you would recommend to someone who wanted to take the saaf
aangan initiative for a small town in India?
For a small town, the Saaf
Aangan Rule has a greater chance of sucess for the following
- the town being physically small, its inhabitants will know
and appreciate each others' efforts. Word spreads fast of
initiatives taken by people and organisations to improve the
- there is a greater sense of belonging and community connect
in small towns (as compared to larger cities like Mumbai which
have a greater migrant or floating population, a great portion
of which do not feel that they belong there, and hence spit
and litter all over the place.)
- This sense of "ownership" and
"belonging" to the city is one of the intrinsic
features of Saaf Aangan.
- In a small town, one should start with the public buildings
first, that can set an example for the rest of the town; the
Town Hall, Schools, Colleges, etc. should first practice Saaf
Aangan - student volunteers can be roped in to actually sweep
the pavements, spread awareness, etc.
- Enforcement is also relatively easier in small towns, as
there is usually a better ratio of enforcing officials to the
population, unlike in Mumbai where there are completely skewed
numbers. for e.g.: 1 policeman for 40,000 people, and then the
Police takes on additional roles of protecting politicians,
film stars, Ganpati pandals and Navratri celebrations.
are the lessons you would share with such a person?
From those who have practised Saaf Aangan, in Mumbai, the
following lessons have emerged:
- The first step is always informing people about the Rule,
its objectives, and the fine for breaking the Rule. This step
is ususally poorly communicated to the public, and hence when
implementation begins, most people are unaware of the Rule.
- The right message about the Saaf Aangan Rule (or any Rule)
must be given to the public, that the Rule is meant for the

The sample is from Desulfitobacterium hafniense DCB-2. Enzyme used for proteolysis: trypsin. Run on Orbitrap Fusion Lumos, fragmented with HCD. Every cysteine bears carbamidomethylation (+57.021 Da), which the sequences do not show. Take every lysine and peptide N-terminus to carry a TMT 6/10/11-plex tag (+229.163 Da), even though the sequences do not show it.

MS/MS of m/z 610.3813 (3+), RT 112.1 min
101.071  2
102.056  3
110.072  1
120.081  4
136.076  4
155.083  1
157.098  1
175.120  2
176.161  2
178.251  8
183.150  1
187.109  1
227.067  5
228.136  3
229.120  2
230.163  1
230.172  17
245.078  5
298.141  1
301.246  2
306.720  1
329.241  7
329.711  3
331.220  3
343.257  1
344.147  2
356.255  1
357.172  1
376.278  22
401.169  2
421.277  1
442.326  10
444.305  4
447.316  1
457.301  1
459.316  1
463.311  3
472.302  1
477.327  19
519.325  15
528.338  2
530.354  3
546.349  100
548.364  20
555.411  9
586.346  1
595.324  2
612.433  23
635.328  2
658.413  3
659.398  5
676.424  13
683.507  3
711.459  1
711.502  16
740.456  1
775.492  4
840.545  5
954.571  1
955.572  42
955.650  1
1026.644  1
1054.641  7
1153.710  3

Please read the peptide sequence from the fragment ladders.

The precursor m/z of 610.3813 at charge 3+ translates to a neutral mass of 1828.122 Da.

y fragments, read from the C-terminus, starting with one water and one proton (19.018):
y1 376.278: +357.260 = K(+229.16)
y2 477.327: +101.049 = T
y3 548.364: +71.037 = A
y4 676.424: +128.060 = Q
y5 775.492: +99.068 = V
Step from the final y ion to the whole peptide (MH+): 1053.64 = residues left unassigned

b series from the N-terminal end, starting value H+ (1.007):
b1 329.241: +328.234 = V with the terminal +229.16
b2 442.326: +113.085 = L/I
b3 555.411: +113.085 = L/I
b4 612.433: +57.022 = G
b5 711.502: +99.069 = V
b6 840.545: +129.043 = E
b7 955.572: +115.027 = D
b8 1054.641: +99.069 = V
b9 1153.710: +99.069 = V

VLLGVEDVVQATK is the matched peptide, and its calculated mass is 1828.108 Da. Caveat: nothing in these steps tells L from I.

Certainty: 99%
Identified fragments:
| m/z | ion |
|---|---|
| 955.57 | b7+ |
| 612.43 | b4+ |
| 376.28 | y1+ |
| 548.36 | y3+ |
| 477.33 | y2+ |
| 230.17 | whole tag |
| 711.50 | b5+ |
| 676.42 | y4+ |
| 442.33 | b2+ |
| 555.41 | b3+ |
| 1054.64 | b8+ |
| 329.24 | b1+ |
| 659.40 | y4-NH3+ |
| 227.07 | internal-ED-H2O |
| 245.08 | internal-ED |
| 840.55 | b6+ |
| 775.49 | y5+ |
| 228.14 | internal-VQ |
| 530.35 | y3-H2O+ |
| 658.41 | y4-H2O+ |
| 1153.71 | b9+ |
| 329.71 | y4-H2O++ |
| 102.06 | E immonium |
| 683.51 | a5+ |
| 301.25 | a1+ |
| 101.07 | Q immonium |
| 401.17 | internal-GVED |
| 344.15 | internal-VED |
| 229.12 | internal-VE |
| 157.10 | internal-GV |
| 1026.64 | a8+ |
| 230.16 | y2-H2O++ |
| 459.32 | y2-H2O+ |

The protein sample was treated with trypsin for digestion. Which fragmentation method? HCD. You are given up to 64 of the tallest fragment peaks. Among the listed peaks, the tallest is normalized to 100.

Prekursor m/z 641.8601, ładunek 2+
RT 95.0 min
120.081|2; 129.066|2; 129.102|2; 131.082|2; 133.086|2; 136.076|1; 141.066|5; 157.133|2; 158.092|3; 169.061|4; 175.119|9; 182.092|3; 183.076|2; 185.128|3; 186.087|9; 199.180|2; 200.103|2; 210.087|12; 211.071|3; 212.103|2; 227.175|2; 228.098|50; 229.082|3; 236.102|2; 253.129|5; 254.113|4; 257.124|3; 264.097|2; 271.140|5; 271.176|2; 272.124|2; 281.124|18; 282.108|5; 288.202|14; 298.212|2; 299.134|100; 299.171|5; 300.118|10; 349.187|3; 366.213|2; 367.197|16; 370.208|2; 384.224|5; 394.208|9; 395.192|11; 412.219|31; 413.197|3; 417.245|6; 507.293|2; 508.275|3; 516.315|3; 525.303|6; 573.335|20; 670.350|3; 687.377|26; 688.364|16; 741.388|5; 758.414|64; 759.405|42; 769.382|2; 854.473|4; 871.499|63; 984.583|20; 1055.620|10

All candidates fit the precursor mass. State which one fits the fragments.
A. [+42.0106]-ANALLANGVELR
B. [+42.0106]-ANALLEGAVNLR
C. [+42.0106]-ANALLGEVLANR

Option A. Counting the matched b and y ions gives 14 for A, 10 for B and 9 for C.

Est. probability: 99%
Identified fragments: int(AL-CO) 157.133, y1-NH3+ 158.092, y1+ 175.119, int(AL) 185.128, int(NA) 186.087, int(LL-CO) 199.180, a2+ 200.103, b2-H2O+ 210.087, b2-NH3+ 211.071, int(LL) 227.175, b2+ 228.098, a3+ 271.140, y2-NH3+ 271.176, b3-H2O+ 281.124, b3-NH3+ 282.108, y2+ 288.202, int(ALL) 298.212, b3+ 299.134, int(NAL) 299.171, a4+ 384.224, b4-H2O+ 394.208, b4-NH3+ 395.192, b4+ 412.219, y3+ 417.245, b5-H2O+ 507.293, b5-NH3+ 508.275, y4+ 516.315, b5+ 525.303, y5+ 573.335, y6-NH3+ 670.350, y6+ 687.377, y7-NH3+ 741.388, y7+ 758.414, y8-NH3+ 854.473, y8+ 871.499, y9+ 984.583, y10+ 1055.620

overall benefit of society and not to harass citizens.(current
perception of the helmet rule for 2-wheelers)
- The officials and staff of the enforcing agency (MCGM, or
Local Municipalities) must also be trained and made aware of
the Rules and how to implement them, how to deal with those
who break the rule, how to encourage people to participate,
etc. Ususally, there is a complete disconnect between the
officials at the top who issue orders to the Ward Officers (or
lower officials) to implement the Rule.
- The media must be used to highlight all aspects of the Rule,
both showing examples of success stories, and showing people
who have been caught and fined; this would act as a deterrant.
- It is critical that MCGM provides supporting services and
infrastructure to those who undertake Saaf Aangan; of regular
sweeping and pick-up of waste, community bins, Nuisance
Detectors, saplings for planting, water for cleaning, etc.
- The initial period of "familiarisation" of the
Rule will require greater efforts and inputs from both sides,
government and citizens; thereafter, once the "clean and
pleasant" environment has been establshed, it then
requires less efforts to sustain.
- Implementation should be done in phases, gradually expanding
as capability and awareness builds up. This was tried in
Mumbai, where 60 important roads (20 each in the City, Eastern
suburbs, and Western suburbs) were declared
"zero-tolerance zones" for litter, hawkers, etc.,
and on several roads, the results were clearly visible.
Unfortunately, MCGM did not sustain the momentum, and neither
has their cleanliness communication campaign been effectively
are the pitfalls and what are the positives which will make it
- Poor civic sense, hence a change in mindset is needed: There
is a perception amongst people that it is MCGMs job to keep
the city; especially since there are huge funds available, and
that the responsibilty of a citizen ends when he pays his
- Citizens and government need to come together as partners to
implement this Rule and achieve succes - present environment
is that citizens, media, etc are completely anti - MCGM. No
doubt, citizens need to monitor MCGMs performance, etc., but
continuous attacks from the side of people has made MCGM very
defensive, and in such a situation, MCGM rarely behaves in a
pro-active manner, and the Saaf Aangan rule requires both
sides to reach out and go the extra mile.
- "Chalta-hai" attitude needs to be overcome
- Saaf Aangan, when implemented, will ensure that sense of
ownership and belonging of people to the place where they
live, work, etc.
- People will invest a little bit of their time, energy and
efforts into their city, and this investment is as important
as investments of money and infrastructure.
- other problems will be spotted,
corrected, prevented e.g. leaking pipes, encroachments,